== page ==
The Yin and Yang of Stock Monsters in D&D

. 01.06.2016 . 0 Comments

As GMs we all know that tweaking the stock monsters to suit you game needs is something that just comes with the territory.  Things straight out of the book more often than not just don’t fit perfectly into the scenarios that you have planned for, and so we all go about modifying stats or powers to suit our individual needs.  But wouldn’t it be better if we just created all the entities our players interact with ourselves?  Or should we just give up the ghost and just accept that cookie-cutter monsters are what we wanted when we bought that bestiary book in the first place?  I know that I often will start out with monster choices out of the book, and then feel a pang of guilt for not being more creative.  So for those of you who on the fence about what kinds of baddies to populate your game world with, I present the case for both.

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I think that people at first blush think that a resource such as the D&D Monster Manual or similar bestiary book’s real benefit to the DM is that it saves time, allowing creators to pick and choose monsters straight from its pages without having to painstakingly come up with special rules and stats for each thing that the players come across in a dungeon.  While I don’t disagree that it does save time, I think the real benefit to repositories such as these is the fact that it gives a common currency to those in the TTRPG community.  Table top games by their very nature are very compartmentalized constructions, each with its separate set of protagonists, villains, and setting all reacting to a set of choices and events usually as unique as a fingerprint.  But outside of the game us players and GMs want carry on our love for the game, and unless you are talking to the small assortment of people that you play with, you could really only discuss table top games in generalities having little landmarks to relate to besides the base structure of the game.  Stock monsters on the other hand afford those reference-able landmarks.  If you were talking to a D&D player you could ask about those big lumbering regenerating jackasses that hate fire, and instantly they would know you were talking about trolls.  If you were a World of Darkness player you could would know they were talking about Brujah.  And if they were a Shadowrun player they would know it was…something else probably, I don’t play Shadowrun.  The point is it allows us all to be fans of the content of a game, without the game having any set content.

On the other hand however using stock monsters that we all know and love takes the intellectual stimulation of discovery away.  If players know what they are going up against they are going in armed with a whole array of knowledge that they didn’t need to do the legwork for to find out.  What kinds of wards will be most effective?  Is it smart enough to lay that kind of trap?  Is it really dead?  Giving the players the opportunity to speculate and test can really add a lot to a game, and incorporate the always interesting element- fear of the unknown.  Without it you run the risk of making your game stale and/or boring, and an uninteresting game just isn’t worth playing.  Having wholly new entities running around in your game can even give well worn situations a new lease on life, making even standard conflicts and situations seem more interesting than they really might be.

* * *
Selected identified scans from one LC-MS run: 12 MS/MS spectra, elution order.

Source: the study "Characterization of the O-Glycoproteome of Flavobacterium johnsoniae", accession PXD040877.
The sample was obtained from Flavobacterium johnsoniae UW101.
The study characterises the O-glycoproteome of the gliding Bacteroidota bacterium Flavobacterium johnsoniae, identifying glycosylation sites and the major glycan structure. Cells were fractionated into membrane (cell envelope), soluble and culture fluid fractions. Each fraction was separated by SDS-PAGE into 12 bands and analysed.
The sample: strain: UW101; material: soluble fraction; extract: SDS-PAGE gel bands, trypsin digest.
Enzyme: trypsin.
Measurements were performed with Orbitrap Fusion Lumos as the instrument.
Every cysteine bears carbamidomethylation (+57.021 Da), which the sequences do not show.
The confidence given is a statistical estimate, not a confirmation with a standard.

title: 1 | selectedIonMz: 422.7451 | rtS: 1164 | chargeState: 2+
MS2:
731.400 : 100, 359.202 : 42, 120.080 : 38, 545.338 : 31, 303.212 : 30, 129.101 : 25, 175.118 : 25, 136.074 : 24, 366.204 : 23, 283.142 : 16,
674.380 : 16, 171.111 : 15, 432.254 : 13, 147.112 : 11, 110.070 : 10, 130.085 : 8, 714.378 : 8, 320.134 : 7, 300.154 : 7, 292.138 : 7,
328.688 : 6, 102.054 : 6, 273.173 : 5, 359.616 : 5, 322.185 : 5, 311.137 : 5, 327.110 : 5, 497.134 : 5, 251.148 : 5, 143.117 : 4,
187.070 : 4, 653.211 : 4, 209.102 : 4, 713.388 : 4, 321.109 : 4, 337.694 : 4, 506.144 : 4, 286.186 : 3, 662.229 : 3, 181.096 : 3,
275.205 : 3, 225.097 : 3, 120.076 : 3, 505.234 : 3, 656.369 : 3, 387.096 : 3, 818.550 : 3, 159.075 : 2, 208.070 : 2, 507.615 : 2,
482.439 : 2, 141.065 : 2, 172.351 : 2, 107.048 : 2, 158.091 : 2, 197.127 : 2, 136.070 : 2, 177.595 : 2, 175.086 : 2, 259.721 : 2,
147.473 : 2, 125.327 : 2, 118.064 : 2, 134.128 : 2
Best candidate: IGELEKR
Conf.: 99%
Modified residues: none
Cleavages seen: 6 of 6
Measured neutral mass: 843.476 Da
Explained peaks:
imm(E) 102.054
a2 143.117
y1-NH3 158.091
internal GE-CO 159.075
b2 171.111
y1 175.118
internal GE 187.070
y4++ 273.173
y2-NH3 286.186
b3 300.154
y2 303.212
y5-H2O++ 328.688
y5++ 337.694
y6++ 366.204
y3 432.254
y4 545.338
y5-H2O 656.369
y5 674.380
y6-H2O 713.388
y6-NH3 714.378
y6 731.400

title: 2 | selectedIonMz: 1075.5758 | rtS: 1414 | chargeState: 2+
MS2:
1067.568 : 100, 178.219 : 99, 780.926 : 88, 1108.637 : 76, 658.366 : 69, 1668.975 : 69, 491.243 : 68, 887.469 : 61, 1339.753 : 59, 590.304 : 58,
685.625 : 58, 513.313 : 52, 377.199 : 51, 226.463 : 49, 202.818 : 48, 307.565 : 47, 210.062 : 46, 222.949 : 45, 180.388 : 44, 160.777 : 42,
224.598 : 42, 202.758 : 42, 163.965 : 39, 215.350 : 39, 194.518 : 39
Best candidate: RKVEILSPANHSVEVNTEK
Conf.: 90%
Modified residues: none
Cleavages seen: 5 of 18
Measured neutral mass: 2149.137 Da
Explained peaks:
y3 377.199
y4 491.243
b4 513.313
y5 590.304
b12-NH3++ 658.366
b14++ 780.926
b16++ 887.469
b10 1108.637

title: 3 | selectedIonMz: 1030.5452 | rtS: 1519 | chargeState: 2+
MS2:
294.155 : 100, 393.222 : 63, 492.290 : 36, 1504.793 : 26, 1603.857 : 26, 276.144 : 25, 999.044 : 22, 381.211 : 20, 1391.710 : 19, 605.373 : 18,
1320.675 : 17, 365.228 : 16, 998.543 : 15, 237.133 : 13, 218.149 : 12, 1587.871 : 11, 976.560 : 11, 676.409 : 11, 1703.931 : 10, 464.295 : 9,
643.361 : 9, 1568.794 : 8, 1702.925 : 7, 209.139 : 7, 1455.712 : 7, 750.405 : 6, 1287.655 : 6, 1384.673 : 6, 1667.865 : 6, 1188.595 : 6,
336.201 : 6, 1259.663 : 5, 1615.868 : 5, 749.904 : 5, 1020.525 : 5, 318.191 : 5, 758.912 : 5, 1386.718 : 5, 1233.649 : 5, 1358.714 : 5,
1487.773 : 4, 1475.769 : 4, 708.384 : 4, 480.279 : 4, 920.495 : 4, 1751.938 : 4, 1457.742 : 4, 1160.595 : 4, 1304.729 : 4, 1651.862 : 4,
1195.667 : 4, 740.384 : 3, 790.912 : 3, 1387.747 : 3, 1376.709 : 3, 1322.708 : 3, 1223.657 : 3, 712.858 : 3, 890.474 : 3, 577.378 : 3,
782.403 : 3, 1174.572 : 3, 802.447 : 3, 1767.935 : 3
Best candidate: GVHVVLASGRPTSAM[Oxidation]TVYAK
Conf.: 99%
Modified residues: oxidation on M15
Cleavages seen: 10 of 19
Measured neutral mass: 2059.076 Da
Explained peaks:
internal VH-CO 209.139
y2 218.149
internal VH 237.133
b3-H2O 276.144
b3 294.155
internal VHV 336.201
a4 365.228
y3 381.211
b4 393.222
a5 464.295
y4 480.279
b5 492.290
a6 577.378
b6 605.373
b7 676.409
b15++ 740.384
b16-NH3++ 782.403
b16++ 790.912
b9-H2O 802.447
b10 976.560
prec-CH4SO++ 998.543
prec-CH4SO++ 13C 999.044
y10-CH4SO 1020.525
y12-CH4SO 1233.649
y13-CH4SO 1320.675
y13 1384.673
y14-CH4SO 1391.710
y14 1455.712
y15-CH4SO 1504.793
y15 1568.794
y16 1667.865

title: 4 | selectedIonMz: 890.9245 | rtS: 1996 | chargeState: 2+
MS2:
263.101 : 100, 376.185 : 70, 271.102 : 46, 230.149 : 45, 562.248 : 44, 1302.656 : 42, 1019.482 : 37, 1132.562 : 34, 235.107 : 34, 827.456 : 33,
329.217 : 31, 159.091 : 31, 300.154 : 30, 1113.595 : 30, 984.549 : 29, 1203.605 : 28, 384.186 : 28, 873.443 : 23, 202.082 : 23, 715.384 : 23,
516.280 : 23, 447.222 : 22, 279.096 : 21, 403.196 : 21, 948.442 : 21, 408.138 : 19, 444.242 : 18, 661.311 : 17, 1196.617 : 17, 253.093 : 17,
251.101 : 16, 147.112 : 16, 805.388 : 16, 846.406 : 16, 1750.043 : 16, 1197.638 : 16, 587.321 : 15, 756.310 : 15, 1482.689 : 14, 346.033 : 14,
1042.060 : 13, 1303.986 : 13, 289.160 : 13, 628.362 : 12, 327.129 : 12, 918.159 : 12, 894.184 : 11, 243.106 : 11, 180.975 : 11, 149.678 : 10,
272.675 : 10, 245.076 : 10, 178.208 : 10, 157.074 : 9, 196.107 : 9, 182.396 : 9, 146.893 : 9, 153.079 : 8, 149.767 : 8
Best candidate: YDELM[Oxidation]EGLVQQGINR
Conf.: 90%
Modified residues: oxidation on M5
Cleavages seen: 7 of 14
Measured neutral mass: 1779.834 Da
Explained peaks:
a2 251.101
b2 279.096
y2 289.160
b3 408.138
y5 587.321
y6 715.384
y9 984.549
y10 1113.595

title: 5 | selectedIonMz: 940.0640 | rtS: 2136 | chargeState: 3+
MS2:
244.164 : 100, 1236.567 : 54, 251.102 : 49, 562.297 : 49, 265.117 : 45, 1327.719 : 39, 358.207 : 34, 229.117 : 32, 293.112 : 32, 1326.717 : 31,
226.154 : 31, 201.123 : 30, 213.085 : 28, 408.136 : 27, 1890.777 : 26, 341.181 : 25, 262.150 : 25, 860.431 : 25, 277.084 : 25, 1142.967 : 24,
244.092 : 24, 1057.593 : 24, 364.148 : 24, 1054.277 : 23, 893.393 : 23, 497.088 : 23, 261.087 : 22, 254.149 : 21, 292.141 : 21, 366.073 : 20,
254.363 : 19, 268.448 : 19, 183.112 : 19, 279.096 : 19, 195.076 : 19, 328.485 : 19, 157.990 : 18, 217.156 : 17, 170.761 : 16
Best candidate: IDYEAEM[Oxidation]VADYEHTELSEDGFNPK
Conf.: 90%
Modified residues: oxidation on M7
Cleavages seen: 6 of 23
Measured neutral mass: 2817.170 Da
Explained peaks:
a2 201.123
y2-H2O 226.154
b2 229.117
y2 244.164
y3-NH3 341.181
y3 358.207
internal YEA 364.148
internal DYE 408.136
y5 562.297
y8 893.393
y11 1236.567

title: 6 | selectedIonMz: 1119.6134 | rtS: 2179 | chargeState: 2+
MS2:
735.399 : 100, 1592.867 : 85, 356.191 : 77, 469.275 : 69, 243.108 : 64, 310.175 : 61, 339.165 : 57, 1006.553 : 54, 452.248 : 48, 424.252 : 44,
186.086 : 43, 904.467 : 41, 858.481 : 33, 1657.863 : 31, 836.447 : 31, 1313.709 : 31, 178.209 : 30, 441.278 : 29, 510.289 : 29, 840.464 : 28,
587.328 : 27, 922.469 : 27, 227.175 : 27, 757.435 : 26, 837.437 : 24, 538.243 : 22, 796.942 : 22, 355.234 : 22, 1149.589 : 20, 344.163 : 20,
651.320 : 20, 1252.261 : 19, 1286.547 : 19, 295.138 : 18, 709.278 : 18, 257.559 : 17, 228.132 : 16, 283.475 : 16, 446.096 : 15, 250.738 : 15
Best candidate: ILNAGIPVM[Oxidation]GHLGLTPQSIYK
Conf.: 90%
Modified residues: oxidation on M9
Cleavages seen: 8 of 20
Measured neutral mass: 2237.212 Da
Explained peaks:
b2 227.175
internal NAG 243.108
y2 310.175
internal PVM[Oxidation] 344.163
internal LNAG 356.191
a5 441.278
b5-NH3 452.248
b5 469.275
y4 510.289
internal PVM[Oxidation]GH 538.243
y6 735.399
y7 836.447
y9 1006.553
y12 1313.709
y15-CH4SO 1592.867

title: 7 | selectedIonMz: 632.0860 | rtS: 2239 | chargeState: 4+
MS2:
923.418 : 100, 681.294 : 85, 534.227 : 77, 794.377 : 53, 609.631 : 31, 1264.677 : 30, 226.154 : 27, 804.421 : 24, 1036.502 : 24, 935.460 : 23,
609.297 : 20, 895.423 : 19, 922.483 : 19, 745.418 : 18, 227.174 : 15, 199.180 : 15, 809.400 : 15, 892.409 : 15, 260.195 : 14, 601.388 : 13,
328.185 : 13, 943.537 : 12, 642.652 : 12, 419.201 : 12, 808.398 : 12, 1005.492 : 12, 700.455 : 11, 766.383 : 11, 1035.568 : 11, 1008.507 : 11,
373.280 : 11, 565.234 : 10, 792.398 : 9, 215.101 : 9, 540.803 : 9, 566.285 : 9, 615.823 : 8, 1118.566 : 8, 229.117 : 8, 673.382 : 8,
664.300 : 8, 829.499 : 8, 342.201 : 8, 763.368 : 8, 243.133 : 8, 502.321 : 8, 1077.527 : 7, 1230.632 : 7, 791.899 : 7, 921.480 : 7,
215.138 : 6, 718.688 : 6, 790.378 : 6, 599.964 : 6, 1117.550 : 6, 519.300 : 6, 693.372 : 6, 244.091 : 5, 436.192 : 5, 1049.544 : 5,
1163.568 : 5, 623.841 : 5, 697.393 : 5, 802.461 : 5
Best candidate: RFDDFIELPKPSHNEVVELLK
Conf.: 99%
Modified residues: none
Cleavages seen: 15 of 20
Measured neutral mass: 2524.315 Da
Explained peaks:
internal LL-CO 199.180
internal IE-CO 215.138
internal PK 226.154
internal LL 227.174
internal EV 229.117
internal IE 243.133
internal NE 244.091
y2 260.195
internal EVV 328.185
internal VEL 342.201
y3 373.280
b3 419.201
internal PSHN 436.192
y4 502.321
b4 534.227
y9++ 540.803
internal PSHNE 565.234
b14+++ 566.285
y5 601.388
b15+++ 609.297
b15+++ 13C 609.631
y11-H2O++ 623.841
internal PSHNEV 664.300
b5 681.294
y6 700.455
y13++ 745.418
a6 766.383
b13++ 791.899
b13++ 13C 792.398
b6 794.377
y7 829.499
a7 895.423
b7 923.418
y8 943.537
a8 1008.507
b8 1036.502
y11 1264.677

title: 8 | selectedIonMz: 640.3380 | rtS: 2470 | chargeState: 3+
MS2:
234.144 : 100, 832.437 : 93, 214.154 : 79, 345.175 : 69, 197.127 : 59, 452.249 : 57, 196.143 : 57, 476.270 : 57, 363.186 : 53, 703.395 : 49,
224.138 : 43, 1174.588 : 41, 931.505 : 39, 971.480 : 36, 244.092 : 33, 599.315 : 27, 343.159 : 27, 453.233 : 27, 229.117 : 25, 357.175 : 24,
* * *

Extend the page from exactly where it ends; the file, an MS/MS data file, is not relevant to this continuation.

Is there a happy medium?  Absolutely!  I’m not trying to persuade you entirely to one camp or the other because not every encounter or session needs to be treated the same way, you need to find a good balance.  It may be that in some cases you will want to jump those hurdles of discovery and get straight to a more pressing situation.  Or you may find out that your group really favors discovery and you will want to work in interesting foes that don’t conform to the stereotypes set down in the common codex.  I think that if you keep these things in mind you’ll be one step closer to a fantastic game.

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What do you think?  Are there greater benefits or detriments to using stock monsters that I didn’t think of?  Have a personal anecdote you want to share?  Feel free to leave a comment below, or tweet me @Tanz444 so we all can learn something new.


 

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Category: Player Perspective

About the Author ()

Tanz is an enthusiastic GM, Blogger, and avid table top gamer with over 15 years of experience. His first brush with tabletop gaming was with Dungeons and Dragons 3rd Ed. Over the years he has transitioned from player to GM, and has run many types of game systems favoring games that bend toward horror and with a supernatural twist in contemporary settings. His DM style is one that leans heavily towards adventure path style play, preferring to give players options rather than unrestricted 'sandbox' style play or narration on rails. He regularly engages with the tabletop gaming community on twitter @Tanz444, his articles can be seen on various digital venues, and loves to GM at conventions whenever possible.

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